I’m not sure why what I’m about to say feels more like a confession than anything else. But bearing that in mind I’m going to say it anyway because I’ve had these thoughts on my mind for a while now.
I am a Taylor Swift fan. Not only that, but I have been since the days of Tim McGraw. Since the very beginning! I would not go so far as to say that “she’s my queen” or anything of the major-Swiftie nature. I simply love Taylor Swift and her music, and probably always will. One of the things that I love the most about her music is that every single album comes right from her soul, but along with that they always seem to speak directly to mine.
No matter which album she released, it was always perfectly applicable to my stage in life. It was just what I needed to hear at the right time. For example, the song Fifteen, (Fearless album) a narrative about beginning high school and what to keep in mind during those impressionable years, was released months before I entered high school. The song Long Live (Speak Now album) is about her relationship with her band and how they conquered so many things together. It came out the year that my drama/speech team and I defied odds and had major success.
The negative talk that has been about her has been going on since Day 1, and you have the right to think what you want about her. All I am saying is that, for me, Taylor Swift has been a huge part of my growing up years.
Her latest album,1989, was released while I was serving my religious mission and because of strict rules on the music we could listen to while serving I wasn’t able to listen to any of the new songs until the album was about six months old. I will admit that at first I was very nervous to listen to it. I was afraid that Taylor had deviated from who she was because she had crossed over to pop. I was afraid that the relatability I had always experienced was gone and that somebody I admired had gone a way I didn’t agree with.
And while I will freely admit that the songs on 1989 weren’t what I was expecting and surprised me, they completely blew me away with how real and raw they were. It was clear from the beginning that Taylor was playing around with her creativity, but had also reached a new level with it that you had to really look for in order to understand. Like all masterpieces, there is a lot under the surface.
Interestingly enough, 1989 was another classic example of Taylor’s music ringing true in my own experiences and somehow matching up with my life. If you listen to her talk about her newest album, she often tells about how she was ready to go to a new point in her creative process and do things that she’d never done before. She was ready to challenge herself and, in a way, start over.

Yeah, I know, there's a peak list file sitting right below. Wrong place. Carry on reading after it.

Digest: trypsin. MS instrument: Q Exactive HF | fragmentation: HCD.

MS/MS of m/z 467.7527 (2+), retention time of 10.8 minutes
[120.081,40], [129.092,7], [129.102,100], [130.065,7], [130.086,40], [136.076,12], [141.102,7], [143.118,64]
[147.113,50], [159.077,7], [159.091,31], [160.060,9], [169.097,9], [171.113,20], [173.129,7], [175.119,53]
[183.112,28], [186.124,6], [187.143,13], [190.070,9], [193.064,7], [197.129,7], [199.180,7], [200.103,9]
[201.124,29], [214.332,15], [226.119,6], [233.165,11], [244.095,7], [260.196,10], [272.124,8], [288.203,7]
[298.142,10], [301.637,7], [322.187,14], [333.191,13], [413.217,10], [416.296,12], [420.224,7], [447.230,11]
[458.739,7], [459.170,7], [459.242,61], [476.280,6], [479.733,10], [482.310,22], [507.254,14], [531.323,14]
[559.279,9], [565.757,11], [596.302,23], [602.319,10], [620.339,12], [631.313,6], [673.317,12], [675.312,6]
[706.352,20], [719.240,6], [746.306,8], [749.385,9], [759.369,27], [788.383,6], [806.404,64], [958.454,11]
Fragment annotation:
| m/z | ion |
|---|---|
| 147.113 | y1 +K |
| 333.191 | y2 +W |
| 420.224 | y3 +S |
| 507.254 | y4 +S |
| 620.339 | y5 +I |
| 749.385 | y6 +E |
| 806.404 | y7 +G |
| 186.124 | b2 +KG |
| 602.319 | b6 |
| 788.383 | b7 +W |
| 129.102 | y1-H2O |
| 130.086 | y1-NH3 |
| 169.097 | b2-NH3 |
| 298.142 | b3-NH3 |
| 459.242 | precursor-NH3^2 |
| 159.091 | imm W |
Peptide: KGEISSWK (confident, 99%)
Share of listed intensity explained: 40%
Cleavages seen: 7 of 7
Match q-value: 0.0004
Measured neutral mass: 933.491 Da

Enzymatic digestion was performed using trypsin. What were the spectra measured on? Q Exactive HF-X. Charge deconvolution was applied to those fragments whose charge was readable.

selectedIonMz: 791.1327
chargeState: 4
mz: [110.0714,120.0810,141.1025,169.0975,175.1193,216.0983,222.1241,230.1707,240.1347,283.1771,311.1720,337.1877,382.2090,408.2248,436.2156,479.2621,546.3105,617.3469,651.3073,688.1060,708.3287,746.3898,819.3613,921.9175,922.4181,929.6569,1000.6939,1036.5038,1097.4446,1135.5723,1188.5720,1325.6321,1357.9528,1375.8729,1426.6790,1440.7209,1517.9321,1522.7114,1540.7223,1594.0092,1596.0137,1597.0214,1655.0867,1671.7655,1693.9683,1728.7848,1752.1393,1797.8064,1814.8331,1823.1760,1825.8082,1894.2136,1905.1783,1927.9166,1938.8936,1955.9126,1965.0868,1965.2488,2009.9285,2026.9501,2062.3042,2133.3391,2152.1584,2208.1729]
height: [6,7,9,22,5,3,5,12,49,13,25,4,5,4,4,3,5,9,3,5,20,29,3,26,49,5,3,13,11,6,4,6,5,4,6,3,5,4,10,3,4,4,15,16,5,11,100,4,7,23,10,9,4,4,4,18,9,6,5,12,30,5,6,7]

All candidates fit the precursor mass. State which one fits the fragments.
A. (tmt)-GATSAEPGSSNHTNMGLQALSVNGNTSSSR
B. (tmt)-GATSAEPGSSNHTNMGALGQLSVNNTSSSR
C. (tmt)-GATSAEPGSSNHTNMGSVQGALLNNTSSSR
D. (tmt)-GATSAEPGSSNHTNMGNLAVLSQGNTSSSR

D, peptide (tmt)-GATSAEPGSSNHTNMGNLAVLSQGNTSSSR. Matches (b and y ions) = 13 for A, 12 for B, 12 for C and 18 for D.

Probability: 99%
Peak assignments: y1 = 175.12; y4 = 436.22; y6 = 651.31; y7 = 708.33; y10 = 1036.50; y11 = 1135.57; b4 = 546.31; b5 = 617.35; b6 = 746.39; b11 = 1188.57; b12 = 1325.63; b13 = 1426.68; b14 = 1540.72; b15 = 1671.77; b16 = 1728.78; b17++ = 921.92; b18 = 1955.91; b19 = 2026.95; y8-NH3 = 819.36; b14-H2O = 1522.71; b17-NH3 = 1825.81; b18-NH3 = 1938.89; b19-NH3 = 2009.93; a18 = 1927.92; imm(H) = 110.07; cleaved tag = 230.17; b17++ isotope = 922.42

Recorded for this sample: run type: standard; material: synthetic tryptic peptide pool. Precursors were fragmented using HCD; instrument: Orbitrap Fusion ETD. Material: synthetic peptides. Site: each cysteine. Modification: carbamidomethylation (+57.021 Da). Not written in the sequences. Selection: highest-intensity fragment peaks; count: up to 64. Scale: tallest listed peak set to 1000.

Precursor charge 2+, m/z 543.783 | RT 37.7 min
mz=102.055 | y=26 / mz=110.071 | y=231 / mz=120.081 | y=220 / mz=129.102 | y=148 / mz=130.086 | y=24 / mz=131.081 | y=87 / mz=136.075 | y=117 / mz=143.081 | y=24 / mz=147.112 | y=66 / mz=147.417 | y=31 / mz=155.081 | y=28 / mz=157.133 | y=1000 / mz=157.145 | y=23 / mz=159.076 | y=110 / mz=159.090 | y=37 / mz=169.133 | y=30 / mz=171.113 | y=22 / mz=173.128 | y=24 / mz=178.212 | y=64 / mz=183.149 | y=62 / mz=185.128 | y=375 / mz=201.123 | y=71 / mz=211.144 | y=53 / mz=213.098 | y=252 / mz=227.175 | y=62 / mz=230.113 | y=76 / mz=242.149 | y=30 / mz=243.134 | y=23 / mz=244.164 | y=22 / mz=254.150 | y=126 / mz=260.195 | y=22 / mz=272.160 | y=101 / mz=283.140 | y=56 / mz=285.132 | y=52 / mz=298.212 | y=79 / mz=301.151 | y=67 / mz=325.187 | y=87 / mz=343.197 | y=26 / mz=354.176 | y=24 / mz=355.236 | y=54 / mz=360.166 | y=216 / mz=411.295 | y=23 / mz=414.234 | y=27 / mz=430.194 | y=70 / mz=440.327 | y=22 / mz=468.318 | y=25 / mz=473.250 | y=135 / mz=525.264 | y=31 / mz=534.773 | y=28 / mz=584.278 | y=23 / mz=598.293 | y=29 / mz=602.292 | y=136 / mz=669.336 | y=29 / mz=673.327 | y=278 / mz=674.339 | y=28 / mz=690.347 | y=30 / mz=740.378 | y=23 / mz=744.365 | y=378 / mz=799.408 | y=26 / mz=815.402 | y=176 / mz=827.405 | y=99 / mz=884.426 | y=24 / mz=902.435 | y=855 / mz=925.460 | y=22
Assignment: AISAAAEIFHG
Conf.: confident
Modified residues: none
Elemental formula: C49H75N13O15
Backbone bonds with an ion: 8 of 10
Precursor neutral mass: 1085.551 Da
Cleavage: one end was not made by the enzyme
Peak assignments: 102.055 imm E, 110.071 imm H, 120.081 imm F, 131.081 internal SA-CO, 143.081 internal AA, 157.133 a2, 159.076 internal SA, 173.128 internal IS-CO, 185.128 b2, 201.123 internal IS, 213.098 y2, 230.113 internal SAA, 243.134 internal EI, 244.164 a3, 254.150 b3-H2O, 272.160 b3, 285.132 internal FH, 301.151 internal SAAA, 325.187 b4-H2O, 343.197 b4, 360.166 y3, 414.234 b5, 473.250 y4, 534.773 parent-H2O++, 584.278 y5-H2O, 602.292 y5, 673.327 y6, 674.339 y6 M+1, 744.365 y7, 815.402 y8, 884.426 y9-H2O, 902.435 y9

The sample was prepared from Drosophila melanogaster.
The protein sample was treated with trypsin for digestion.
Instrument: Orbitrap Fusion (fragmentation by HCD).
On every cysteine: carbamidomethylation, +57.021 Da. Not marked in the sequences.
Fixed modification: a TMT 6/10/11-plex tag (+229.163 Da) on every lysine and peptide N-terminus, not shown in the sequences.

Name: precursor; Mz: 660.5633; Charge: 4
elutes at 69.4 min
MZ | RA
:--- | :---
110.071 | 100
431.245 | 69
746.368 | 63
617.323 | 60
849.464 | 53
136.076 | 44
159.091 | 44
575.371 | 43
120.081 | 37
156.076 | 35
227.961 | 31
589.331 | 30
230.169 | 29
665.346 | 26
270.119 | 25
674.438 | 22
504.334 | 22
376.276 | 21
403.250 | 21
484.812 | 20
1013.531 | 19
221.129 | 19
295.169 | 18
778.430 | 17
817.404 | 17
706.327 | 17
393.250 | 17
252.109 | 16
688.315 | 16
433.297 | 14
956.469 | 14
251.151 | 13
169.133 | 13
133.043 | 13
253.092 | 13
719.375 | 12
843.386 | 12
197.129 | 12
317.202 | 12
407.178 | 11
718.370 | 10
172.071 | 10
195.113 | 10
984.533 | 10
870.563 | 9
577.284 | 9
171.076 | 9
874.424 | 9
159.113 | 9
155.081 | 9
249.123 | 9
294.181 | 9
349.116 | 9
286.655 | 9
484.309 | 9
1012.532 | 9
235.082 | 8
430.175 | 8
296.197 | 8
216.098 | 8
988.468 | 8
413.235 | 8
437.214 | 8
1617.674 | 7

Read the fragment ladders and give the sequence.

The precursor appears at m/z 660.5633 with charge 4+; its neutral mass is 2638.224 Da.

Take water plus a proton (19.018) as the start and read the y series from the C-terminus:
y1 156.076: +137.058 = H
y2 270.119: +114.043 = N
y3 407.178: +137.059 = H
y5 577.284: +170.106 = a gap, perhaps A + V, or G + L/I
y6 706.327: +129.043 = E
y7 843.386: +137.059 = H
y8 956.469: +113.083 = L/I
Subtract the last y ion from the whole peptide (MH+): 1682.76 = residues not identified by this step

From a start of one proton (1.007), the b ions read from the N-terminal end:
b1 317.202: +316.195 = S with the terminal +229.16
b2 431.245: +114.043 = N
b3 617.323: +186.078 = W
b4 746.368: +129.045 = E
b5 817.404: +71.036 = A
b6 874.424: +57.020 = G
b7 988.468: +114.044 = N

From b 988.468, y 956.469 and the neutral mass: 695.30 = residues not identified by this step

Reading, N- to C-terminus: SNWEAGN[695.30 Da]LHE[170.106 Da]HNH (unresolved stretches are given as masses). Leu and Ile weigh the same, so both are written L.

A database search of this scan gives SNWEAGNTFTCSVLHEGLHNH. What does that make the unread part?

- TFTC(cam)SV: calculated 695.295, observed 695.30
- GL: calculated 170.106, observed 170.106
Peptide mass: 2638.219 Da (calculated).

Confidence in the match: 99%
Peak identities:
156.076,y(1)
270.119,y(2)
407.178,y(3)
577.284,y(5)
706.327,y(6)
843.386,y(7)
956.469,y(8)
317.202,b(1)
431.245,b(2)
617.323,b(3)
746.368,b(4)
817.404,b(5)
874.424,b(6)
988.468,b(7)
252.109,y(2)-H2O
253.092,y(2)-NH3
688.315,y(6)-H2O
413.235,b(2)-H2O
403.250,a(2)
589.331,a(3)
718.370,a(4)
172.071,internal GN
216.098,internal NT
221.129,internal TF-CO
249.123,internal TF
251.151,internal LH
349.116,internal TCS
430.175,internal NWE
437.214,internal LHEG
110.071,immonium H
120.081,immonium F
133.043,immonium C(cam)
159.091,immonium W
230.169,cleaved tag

Coming home from my religious mission, I too was at a point where I was ready to take all the good things I’d learned and begin again. I was ready to stretch myself, discover new things about myself, and start over. And as I made those first steps, I did it with the songs of 1989 playing in the background. Today I just wanted to share a few of these observations and experiences with you:
- About a month after I returned home I was having a really bad day, being bogged down with some very emotional and sensitive issues. I remember that at that moment I was listening to the song Clean on repeat as I drove aimlessly around. The lyrics seemed to match perfectly with what I was feeling and over the next weeks I found in my own process that I was slowly getting rid of old baggage and becoming clean.
- Have you ever noticed how the basic beats in the songs: Style, Wildest Dreams, Bad Blood, and Clean to name a few, sound like a heart beat? Powerful songs, messages, and emotions coming right from the heart.
- Welcome to New York pretty much floored me from the first time. A song about getting to a new place, physical or emotional, and changing your perspective entirely. It is a song about hope.
- When I first heard Out of the Woods I was a little skeptical. The repetition wasn’t typical Taylor and I had a hard time finding the art in it. To be totally honest, I didn’t realize until fairly recently the artistic value of this song. One of my college professors often asks us what the purpose of repetition is in learning. The answer is simple: so that we learn the material! The more I listen to Out of the Woods the more I realize that it is a song about mistakes, redemption, and fighting for the future.
- One of the things that I love most about 1989 is that you are tempted to think of it as just another list of love songs…until you look deeper. You realize that Taylor uses the popular, and relatable, theme of love to illustrate different and maybe even bigger issues. I Know Places at first seems like two people in love just wanting to be alone, away from the spotlight. But as you listen to it more fully, you realize that each of us have moments when we want to escape everyday pressures and demands and people that drag us down.
- I really enjoy the song You Are In Love, mostly because of one thought in it, “And you understand now why they lost their minds and fought the wars, and why I’ve spent my whole life trying to put it into words.” It is specifically talking about love here, but it also hints at other things we can’t explain, the deepest feelings of our souls that creativity has yet to find words for. This is a song about discovering things that are so important and crucial to you that the only place you understand them is in your heart.
The more experience I’ve had with 1989, the more I realize that it is an album about changing your life and your perspective, but still maintaining the best pieces of who you are. And in a time when I needed those very things, it was the background music of my life.